There are stocks which you never get right – and where the facts and history is just so ambiguous that you don’t think you will ever get them right.

China Biologic Products (Nasdaq:CBPO) is one of those that leave me perplexed. It is a blood processor in China with a strange political and arguably unsavoury past followed by years of spectacular performance and a few failed takeover bids.

I am short. And I think now I have probably made a little money – but hardly enough to justify the stress I have gone through. And after all this time I am still far from sure what the underlying reality is.

So I will lay out what I know and what I think I know.

The creation of China Biologic Products and the arrest and imprisonment of Dr Du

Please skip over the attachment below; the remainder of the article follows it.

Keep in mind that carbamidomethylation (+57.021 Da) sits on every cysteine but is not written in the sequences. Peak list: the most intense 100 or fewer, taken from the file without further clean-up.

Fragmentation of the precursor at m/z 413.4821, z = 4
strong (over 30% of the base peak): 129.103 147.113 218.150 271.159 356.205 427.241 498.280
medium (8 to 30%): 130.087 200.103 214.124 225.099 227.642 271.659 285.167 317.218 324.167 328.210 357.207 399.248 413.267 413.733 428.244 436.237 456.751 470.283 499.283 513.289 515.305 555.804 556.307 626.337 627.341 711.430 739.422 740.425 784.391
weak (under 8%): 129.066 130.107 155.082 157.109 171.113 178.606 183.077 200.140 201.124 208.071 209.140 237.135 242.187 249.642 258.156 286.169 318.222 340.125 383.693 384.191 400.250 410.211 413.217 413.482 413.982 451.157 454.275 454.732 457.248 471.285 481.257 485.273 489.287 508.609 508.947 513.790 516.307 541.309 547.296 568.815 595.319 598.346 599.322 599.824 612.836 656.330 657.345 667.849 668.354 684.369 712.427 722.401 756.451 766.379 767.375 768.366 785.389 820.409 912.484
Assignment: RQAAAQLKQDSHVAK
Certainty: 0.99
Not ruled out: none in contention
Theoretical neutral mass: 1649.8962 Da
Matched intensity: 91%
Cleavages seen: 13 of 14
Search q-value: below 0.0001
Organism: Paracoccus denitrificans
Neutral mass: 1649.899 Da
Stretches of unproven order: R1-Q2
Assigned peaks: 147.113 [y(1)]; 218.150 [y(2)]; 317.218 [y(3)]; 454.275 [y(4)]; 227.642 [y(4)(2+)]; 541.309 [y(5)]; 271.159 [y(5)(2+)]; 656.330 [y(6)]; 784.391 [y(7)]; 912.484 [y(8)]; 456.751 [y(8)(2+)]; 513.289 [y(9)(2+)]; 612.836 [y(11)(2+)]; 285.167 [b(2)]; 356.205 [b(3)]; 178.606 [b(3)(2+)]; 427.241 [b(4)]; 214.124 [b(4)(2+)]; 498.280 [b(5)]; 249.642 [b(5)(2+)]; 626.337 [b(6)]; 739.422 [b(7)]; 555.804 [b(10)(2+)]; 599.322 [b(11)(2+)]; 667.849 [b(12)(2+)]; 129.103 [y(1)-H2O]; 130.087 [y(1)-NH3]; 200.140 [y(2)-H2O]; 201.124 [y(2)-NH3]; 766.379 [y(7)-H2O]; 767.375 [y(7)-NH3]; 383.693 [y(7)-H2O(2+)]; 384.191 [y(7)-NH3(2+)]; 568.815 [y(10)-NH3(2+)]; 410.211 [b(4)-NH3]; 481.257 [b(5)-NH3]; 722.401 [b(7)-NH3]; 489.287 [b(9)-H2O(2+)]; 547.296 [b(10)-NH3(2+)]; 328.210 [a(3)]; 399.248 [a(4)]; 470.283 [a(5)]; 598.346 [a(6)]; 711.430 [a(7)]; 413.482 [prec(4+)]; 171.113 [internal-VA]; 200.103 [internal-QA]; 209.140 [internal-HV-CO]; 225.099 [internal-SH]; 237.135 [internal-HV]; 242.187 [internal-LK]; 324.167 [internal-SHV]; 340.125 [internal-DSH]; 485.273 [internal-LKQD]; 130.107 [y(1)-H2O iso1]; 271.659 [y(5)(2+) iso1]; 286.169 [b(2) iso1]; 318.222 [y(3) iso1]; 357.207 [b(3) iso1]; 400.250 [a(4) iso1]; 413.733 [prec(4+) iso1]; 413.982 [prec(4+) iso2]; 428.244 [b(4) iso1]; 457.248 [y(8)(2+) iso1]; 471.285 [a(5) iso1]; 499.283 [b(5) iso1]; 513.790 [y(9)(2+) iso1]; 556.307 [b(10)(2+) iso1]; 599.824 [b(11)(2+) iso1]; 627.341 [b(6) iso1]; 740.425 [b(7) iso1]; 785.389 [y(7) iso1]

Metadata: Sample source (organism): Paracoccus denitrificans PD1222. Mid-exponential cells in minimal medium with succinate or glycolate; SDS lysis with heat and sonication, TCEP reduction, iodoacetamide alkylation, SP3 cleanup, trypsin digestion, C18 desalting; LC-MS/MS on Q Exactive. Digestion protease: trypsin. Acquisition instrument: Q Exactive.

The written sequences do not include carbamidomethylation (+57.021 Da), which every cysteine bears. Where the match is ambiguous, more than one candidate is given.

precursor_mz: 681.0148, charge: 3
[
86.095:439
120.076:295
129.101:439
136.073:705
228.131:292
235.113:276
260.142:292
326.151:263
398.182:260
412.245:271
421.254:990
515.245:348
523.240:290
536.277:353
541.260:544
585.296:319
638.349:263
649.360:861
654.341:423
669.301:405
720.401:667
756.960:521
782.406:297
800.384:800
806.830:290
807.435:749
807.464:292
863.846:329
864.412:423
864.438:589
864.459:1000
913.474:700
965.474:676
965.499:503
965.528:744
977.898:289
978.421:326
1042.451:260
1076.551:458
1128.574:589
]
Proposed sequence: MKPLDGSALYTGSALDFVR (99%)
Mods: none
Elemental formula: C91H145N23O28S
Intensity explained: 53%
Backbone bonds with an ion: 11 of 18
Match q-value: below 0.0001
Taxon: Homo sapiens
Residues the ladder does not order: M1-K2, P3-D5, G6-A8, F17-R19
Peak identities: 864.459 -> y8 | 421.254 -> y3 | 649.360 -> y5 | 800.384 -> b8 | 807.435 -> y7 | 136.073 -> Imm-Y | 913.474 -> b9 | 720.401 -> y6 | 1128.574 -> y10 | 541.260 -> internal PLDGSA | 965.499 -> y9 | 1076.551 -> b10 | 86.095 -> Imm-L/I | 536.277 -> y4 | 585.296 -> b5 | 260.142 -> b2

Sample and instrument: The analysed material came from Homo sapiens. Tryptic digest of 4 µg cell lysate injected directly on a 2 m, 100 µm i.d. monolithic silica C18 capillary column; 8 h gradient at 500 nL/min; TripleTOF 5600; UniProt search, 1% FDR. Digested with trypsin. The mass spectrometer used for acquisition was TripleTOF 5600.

Australia has a long history in blood processing to provide

Continue reading “Thinking aloud about China Biologic Products”

How the Chinese business elite think of America…


This post is by John Hempton from Bronte Capital


Click here to view on the original site: Original Post




China Properties Group is a Hong Kong listed property developer with operations in Shanghai, Beijing and Kunshan. The business conditions description in the last interim report gives a reasonable appraisal of what the Chinese business elites think of America.

To quote:

Business Review and Outlook 

10 years ago, the U.S. printed money like crazy and exported U.S. dollars all over the world. Now, the U.S. has become a global enemy, trying to bring back the exported U.S. dollars (the U.S. dollar debt of the emerging market in the first quarter was close to 3.7 trillion) and supply chains, as well as to undermine the asset markets of other countries and the global supply chain order. No wonder the U.S. has made a lot of enemies. Fortunately, Trump does not have the same wisdom as Mao Zedong in making alliance with one while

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Dear Bayer shareholders, what are you thinking?